The Yomiuri ShimbunThis series discusses washoku traditional Japanese cuisine as it is now and its future. In this installment, The Yomiuri Shimbun interviews a renowned chef about his commitment to the profession.
Masahiro Kasahara / Owner of washoku restaurant Sanpi Ryoron in Tokyo
One of my specialties is cooking with chicken. Have you thought about the reason why Japanese cuisine uses meat less than vegetables and fish?
One is a cultural reason — it was long forbidden to eat meat in Japan. But more important is the fact that meat is not typically considered a seasonal food, and reflecting the sense of the season is an integral part of washoku.
However, my starting point in cooking was my father’s yakitori restaurant. Customers who know this like me to serve chicken dishes, so I try to include them in the courses I prepare.
For example, I use a seasonal vegetable in my broiled jidori specialty chicken with crumbs of fukinoto butterbur sprouts, so that customers can get a sense of spring.
I trained in a ryotei traditional Japanese restaurant for nearly 10 years after graduating from high school. At 28, I took over my father’s yakitori restaurant when he died.
Managing the restaurant was a challenge initially because of the obvious differences between working in a ryotei and running a yakitori restaurant in a local shopping district in terms of ingredients and dish prices, among other things. Fewer regulars were coming to the restaurant, so to attract new customers I tried doing things that ordinary yakitori restaurants don’t do, such as serving cakes. Fortunately, the number of customers gradually increased.
I could have kept running the yakitori restaurant. However, I heard from an acquaintance that my father had said that he hoped I would open a restaurant in an exclusive area one day. It made me think that I wouldn’t be letting my father down if I closed the restaurant.
The concept of the new restaurant I envisaged opening was a place where visitors can enjoy authentic Japanese cuisine in a relaxed atmosphere. People say that young people don’t like washoku — but the truth is that, even if they want to have traditional Japanese cuisine at a restaurant, they can’t because it is often expensive.
My restaurant isn’t close to the station, but I hope that my customers appreciate the walk back to the station, talking about how much they enjoyed the meal.
It is also thought that children don’t have an appetite for washoku. I sometimes visit elementary schools with other chefs as part of our activities to promote Japanese cuisine in schools. I asked a school nutritionist why there were so few washoku dishes on school lunch menus, and the answer was that there were always leftovers when washoku was served.
However, when children tried dashi stock I had made, there was a chorus of “Wow,” and “Yummy.” Even children know what tastes good, and they like to eat delicious dishes.
So I hope adults provide more opportunities for children to experience washoku. Not much effort is required at home or at school. Japanese cuisine utilizes the natural taste and flavor of ingredients.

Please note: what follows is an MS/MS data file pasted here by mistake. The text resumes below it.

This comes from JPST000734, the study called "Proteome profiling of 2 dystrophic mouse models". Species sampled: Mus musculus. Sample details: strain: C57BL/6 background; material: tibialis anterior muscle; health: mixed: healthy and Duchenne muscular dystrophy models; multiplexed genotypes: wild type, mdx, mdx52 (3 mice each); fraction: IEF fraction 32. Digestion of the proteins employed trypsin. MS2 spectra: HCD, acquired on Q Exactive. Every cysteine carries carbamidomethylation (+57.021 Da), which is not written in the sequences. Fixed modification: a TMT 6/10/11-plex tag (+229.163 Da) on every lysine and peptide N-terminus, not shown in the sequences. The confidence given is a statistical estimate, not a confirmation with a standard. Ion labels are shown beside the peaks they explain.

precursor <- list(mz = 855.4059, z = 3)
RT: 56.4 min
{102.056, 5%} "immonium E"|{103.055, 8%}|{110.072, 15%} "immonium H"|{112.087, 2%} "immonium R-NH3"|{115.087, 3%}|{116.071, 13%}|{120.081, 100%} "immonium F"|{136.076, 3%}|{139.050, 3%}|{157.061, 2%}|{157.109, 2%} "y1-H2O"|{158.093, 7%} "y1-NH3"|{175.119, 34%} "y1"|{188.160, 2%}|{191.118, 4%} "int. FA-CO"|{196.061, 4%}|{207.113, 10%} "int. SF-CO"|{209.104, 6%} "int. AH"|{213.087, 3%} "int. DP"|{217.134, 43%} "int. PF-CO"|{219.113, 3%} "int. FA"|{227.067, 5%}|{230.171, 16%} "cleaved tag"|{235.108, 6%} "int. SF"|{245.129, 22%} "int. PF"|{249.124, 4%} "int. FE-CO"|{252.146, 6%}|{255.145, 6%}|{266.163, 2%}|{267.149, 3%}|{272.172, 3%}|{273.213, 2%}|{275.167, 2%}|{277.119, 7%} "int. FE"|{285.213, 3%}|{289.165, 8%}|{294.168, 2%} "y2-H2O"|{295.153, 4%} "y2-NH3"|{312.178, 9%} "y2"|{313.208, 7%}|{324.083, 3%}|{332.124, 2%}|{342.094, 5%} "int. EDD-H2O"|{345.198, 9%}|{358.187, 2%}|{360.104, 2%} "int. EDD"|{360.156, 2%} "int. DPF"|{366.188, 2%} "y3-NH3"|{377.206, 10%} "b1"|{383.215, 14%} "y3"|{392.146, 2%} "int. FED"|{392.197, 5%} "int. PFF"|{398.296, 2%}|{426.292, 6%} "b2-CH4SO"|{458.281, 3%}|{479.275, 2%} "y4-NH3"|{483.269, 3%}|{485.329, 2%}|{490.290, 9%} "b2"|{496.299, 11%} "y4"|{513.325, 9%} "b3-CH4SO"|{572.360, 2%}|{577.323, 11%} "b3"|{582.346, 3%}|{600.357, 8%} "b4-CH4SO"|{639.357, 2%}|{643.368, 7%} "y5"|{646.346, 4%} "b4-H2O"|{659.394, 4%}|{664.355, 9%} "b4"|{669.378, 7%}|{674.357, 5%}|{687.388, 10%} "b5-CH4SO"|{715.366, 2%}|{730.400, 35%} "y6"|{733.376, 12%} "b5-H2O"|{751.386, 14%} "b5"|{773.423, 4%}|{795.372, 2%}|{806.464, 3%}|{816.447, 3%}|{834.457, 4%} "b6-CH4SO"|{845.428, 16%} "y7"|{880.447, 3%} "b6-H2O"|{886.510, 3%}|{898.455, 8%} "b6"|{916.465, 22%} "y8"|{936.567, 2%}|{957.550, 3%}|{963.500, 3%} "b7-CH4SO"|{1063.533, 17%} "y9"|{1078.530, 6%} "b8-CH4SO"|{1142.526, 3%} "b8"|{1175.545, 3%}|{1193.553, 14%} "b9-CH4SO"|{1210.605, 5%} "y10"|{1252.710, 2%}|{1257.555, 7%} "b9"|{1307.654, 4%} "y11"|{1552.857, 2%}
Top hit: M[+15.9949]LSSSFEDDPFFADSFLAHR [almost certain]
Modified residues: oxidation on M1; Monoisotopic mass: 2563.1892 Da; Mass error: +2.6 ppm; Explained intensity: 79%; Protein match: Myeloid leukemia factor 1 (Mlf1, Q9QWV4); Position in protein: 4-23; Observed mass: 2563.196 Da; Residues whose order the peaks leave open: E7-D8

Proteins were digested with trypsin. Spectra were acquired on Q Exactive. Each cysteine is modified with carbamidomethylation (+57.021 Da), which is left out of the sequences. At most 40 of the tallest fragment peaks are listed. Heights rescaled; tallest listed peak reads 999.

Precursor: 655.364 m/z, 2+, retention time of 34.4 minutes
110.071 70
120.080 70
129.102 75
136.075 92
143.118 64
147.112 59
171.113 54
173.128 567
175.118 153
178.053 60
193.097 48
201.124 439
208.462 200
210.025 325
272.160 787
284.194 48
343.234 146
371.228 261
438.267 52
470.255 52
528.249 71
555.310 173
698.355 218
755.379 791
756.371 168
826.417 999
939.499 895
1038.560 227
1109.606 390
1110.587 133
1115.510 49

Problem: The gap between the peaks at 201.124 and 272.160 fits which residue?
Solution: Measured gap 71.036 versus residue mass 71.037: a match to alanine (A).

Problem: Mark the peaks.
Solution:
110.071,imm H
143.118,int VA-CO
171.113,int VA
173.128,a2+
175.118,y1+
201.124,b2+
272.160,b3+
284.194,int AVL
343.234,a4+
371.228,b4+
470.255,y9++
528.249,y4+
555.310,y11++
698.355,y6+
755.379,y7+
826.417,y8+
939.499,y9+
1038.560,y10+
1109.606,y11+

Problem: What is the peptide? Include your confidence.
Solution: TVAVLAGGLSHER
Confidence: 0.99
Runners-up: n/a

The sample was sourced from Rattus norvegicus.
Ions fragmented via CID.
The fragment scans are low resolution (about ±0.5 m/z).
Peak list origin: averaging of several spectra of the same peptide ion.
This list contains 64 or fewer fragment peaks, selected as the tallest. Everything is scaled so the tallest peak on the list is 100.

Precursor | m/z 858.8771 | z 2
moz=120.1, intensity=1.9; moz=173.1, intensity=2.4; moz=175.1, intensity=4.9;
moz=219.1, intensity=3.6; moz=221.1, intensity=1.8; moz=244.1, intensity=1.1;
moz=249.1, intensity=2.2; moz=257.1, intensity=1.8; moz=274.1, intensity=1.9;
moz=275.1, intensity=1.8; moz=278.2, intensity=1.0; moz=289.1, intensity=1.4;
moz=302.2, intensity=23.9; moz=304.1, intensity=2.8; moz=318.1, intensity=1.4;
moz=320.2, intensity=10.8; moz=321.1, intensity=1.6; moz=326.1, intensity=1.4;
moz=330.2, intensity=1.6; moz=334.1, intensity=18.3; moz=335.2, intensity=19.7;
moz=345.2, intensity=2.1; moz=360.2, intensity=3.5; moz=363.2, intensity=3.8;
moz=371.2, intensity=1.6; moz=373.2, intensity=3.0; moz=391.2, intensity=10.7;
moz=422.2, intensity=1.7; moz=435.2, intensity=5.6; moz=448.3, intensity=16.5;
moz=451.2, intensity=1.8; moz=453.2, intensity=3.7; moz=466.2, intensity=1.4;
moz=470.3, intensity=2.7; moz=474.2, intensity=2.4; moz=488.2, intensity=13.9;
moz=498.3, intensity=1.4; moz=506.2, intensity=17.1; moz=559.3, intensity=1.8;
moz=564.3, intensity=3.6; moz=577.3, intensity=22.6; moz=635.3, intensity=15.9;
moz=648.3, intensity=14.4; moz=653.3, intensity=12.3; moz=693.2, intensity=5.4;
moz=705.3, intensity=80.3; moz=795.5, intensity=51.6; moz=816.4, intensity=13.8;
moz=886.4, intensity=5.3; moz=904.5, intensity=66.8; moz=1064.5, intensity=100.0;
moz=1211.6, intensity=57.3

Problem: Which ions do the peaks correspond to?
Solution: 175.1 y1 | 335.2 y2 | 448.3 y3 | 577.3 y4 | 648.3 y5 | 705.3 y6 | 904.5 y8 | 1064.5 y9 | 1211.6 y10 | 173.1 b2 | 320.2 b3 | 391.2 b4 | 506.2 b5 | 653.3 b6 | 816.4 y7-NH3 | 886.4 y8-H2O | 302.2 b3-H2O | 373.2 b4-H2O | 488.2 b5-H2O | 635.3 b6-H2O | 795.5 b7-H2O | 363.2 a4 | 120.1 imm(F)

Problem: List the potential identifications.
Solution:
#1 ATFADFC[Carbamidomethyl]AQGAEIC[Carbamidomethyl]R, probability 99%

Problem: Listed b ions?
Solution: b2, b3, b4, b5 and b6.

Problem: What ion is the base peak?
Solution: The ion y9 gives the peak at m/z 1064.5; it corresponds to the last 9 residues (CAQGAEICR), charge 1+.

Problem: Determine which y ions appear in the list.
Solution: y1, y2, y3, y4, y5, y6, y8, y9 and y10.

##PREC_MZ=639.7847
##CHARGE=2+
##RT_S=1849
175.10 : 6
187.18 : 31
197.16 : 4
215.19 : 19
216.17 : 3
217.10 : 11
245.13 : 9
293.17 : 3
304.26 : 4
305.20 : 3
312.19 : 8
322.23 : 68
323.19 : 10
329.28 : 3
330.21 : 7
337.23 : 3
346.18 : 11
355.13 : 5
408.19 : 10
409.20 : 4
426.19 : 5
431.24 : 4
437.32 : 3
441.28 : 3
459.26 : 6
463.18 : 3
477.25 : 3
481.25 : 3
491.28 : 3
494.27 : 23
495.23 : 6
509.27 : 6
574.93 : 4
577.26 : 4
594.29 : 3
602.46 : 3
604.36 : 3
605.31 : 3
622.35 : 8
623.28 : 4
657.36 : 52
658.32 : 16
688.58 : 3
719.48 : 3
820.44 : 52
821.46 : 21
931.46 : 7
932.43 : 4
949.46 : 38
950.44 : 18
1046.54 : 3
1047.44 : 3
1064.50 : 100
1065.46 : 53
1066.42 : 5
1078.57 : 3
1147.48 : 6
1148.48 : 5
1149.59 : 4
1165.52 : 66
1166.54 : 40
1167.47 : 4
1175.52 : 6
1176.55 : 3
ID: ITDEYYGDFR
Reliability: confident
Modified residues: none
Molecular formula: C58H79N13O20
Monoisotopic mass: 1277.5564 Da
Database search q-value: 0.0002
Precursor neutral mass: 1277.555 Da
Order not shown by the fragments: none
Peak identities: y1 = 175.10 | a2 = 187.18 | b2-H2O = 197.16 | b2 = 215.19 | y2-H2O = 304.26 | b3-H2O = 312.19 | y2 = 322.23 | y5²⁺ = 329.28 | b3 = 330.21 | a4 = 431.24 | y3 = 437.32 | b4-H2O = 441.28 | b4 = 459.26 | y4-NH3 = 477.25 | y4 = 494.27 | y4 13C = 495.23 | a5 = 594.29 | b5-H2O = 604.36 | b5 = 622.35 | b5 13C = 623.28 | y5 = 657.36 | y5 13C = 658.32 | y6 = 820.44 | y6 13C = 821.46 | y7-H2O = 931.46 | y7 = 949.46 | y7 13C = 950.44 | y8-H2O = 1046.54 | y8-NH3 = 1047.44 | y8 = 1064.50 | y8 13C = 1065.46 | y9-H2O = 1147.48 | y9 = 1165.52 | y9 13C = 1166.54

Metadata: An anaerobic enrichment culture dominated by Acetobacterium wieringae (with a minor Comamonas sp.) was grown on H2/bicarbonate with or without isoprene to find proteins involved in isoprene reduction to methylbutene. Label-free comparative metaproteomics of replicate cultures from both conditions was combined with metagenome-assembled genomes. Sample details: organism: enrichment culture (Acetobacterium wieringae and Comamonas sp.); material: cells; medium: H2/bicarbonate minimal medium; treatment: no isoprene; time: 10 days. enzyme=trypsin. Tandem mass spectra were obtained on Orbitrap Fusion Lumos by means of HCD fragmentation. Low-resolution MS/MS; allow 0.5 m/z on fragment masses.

If we use seasonal food in our cooking, the dishes will taste great without having to use too much seasoning or complicated cooking processes. One good example is having boiled potatoes as snacks at home, which used to be relatively common.
I hope the next generation will appreciate how delicious simple dishes are, such as white rice and miso soup made with good-quality dashi. I look forward to continuing to convey the splendor of traditional Japanese cuisine.
— This interview was conducted by Yomiuri Shimbun Staff Writer Yukako Fukushi.
Nibitashi steeped green vegetables
Nibitashi is a cooking method of simmering or steeping food such as vegetables and fish in lightly seasoned broth. The flavor of the dashi stock permeates the ingredients as the broth cools. Kasahara’s recommendation this season is steeped green vegetables.
Kasahara used asparagus, okra, haricot verts and snap peas when he showed us how to make the dish.
Use kombu and dried bonito to make the dashi. To make the nibitashi broth, use a ratio of 16 parts dashi stock, 1 part light soy sauce, 1 part mirin. Remove from the heat soon after bringing to a boil and leave to cool. The broth has a mild and refined flavor that can be enjoyed just as it is.
Parboil vegetables and add them to the broth. Make sure not to overcook the vegetables so that they maintain their vivid colors.
“After boiling, cooling the vegetables in iced water is best, but the procedure is not necessary at home,” Kasahara said.
It is better to keep the vegetables in the broth for half a day in a refrigerator. Spinach, mizuna and spring cabbage are also good ingredients to use for this dish.
■ Masahiro Kasahara
Kasahara was born in Tokyo in 1972. After gaining experience at Shougatu-ya Kitcho, of the Kitcho restaurant chain, he took over his father’s yakitori restaurant. He opened his own restaurant, Sanpi Ryoron, in 2004, and he now owns three directly managed restaurants in Tokyo and Nagoya. He often appears in the media, including on TV and in magazines, and has written many books. His main restaurant offers two courses, for either ¥6,800 or ¥8,900 (excluding service charge). The chef decides what dishes will be served each day.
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